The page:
Bad Moon

Rating:

Well, Mediocre Moon Is More Like It

Main Cast: Mariel Hemingway and Michael Pare

Director: Eric Red

After watching the trailer for the 1996 movie Bad Moon, I had hoped I could come into this review with the exclamation “THAT WAS SWEET!”. After watching the movie, not so much.

While the story–adapted very loosely from the novel THOR by Wayne Smith–focuses on Janet (Mariel Hemingway, Star 80) and her son Brett (Mason Gamble, Dennis the Menace), it opens with Uncle Ted (Michael Pare, Eddie and the Cruisers) and his girlfriend having sex in a tent in the middle of a jungle in Nepal where photojournalist Ted is working. They’re attacked by a werewolf, the girlfriend is killed, and Ted is scratched before blowing off the werewolf’s head with a shotgun.

Opening credits, and we move to Janet and Brett who have been invited by Ted to come visit him at his Airstream in the woods a few hours away. Janet invites Ted to come and stay with them for a while and Ted, who has a secret affliction he hopes can be staved off with love(!?!), agrees. He parks his Airstream in Janet’s back yard and they’re all a happy family. Until the family German Sheppard, Thor, marks his territory on the Airstream and refuses to let Ted out of the trailer at night.

But, see, Ted HAS to get out, because he has to chain himself to a tree so he doesn’t accidentally kill his sister or nephew. You know what I think might help? Not parking your house in their backyard. I’m just saying.

Naturally, the dog becomes a problem for Ted so he arranges for it to be sent away, leaving Janet and Brett unprotected for when the beast inside begins to dominate the photojournalist’s personality.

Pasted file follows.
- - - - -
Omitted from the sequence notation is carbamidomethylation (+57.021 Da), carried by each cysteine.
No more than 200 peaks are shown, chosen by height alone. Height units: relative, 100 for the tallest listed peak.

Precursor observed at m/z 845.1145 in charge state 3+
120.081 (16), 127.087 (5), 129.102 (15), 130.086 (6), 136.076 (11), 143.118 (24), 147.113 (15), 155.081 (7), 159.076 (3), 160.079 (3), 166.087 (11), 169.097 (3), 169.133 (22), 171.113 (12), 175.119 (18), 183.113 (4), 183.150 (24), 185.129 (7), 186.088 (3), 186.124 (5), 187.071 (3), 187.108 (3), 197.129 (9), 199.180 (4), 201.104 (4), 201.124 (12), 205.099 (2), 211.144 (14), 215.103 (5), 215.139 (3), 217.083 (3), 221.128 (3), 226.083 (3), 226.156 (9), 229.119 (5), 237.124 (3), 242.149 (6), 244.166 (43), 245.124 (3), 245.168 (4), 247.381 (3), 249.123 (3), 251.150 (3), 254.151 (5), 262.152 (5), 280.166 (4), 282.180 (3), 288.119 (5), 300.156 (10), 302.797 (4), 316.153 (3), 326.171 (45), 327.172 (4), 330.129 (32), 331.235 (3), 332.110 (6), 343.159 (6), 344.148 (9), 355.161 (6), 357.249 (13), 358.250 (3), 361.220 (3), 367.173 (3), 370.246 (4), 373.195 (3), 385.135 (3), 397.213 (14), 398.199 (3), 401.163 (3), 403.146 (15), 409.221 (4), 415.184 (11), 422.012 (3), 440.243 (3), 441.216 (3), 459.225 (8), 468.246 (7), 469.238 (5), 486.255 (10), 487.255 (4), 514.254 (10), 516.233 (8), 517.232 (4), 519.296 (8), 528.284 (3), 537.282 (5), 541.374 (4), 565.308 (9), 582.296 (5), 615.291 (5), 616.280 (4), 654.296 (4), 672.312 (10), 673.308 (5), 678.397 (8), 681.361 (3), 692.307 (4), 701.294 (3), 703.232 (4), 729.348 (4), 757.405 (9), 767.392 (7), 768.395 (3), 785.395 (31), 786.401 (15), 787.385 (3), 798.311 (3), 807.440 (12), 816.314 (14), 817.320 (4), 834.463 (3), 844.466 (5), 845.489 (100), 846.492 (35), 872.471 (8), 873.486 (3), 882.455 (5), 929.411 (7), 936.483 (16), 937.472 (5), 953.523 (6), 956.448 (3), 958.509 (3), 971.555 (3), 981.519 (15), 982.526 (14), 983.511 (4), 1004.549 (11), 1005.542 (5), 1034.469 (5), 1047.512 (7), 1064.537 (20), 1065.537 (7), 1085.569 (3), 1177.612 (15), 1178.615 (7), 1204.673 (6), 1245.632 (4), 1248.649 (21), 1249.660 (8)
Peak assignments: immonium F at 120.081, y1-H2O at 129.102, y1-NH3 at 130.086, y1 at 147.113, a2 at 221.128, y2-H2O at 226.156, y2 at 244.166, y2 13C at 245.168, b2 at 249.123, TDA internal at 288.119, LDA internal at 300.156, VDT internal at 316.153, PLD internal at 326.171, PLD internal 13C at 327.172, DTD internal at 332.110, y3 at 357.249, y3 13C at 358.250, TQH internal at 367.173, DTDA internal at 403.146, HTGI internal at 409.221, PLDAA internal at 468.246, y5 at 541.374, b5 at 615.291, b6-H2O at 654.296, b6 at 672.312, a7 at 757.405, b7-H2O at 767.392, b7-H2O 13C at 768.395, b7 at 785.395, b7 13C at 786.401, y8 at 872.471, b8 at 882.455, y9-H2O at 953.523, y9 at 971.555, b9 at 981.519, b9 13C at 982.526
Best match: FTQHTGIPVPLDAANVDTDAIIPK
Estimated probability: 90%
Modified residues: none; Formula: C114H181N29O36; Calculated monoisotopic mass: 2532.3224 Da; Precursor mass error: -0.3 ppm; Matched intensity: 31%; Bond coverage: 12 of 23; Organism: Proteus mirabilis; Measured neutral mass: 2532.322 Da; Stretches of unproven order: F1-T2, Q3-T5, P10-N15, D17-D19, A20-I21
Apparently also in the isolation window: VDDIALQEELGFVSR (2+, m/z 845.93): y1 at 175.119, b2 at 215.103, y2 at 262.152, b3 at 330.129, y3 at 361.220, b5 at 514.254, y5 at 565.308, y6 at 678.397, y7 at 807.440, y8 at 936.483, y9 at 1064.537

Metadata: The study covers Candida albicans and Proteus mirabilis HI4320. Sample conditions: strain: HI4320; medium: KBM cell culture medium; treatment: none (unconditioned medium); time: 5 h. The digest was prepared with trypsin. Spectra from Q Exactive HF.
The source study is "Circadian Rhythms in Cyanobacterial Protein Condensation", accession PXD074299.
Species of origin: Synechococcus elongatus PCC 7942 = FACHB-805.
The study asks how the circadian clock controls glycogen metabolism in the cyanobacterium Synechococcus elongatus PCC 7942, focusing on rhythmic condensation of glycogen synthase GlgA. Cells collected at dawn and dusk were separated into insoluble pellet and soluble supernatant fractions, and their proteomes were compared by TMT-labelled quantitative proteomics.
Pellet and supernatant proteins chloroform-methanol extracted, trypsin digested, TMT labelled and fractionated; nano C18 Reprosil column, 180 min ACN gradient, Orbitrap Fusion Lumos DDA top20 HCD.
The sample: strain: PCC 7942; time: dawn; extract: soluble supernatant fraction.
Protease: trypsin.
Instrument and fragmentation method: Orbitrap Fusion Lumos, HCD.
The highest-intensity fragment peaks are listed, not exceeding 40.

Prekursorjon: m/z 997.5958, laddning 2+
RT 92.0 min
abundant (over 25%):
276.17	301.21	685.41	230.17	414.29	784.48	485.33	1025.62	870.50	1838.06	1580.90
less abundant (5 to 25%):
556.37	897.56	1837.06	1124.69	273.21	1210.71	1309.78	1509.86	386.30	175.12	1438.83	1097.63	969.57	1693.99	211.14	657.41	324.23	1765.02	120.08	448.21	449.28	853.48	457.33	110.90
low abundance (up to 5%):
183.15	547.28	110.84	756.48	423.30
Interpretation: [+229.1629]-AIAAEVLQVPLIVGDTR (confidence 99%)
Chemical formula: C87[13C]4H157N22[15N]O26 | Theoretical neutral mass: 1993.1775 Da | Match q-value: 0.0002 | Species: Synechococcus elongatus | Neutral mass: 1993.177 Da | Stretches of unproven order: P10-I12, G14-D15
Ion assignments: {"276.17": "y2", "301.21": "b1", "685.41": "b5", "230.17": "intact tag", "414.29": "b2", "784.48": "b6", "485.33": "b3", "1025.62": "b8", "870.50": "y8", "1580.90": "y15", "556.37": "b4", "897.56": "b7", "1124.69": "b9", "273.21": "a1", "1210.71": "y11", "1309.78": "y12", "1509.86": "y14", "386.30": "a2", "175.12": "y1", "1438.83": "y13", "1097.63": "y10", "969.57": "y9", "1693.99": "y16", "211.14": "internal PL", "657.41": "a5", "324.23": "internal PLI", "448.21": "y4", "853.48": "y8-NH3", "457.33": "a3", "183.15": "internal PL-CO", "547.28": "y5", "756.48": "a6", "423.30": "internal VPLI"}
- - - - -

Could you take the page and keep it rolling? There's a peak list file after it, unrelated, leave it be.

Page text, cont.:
I like a good werewolf movie, although honestly I haven’t seen many. I mean, I’ve seen lots of werewolf movies, just not many good ones. There just aren’t that many original stories filmmakers even try to tell anymore. Bad Moon writer/director Eric Red (The Hitcher, 100 Feet) certainly isn’t pulling out all the stops to make this one shine.

The plot is by the numbers, the characters are clichés, and the climax was a waste of time. For all the story that was here, I feel like this 80-minute movie could easily have been 60 and there wouldn’t have been a thing lost in the editing. Nothing of value, anyway.

It’s not that Bad Moon was boring, necessarily. It just didn’t feel like there was really anything at stake here. Even when the werewolf is chasing Janet through the house–that’s not much of a spoiler; the movie pretty much writes itself and any viewer worth his salt is going to predict the plot beat for beat–it doesn’t feel like she’s in any real danger. Hell, when the werewolf has her on the floor and could easily take her out, instead of going in for the kill, he stalks slowly toward her, giving the dog PLENTY of time to finish running up the driveway, leap in through the broken window, climb the steps, and come into the room.

I’m sure a lot of hard work went into the making of the movie, I’m just not sure too much work went into making the story all it could be.

Hemingway and Pare give decent performances, considering the script they were working with. Hemingway displays a strength in Janet, especially in her intro scene against a con man, that quickly establishes she’s not a character to be messed with. Pare rides the line between hero and villain, and never quite plants a flag on either side. We know immediately he’s the danger, but he also seems to care a great deal for Janet and Brett. Which confuses us at first as to why, given his predicament, he’d come anywhere near them, until later when we learn that, all medical solutions having failed, he’s under the illusion LOVE will somehow cure him.

Special effects are of the utmost importance in a werewolf movie and in this case they’re alright. The finished werewolf feels animatronic, but the transformation scene–THE scene in any good werewolf movie–was pretty decent, in my opinion. I’ve seen better, but I’ve seen An American Werewolf in London and nearly 35 years later, it’s still a tough scene to beat.

Given how little real STORY there was to Bad Moon, I can’t necessarily recommend it. What I can say is, if you’re going to watch it anyway, know up front it’s going to be over before you know it, and not to expect too much. It is what it is, basically, and there’s a reason this movie is almost 20 years old and you’ve most likely never heard of it.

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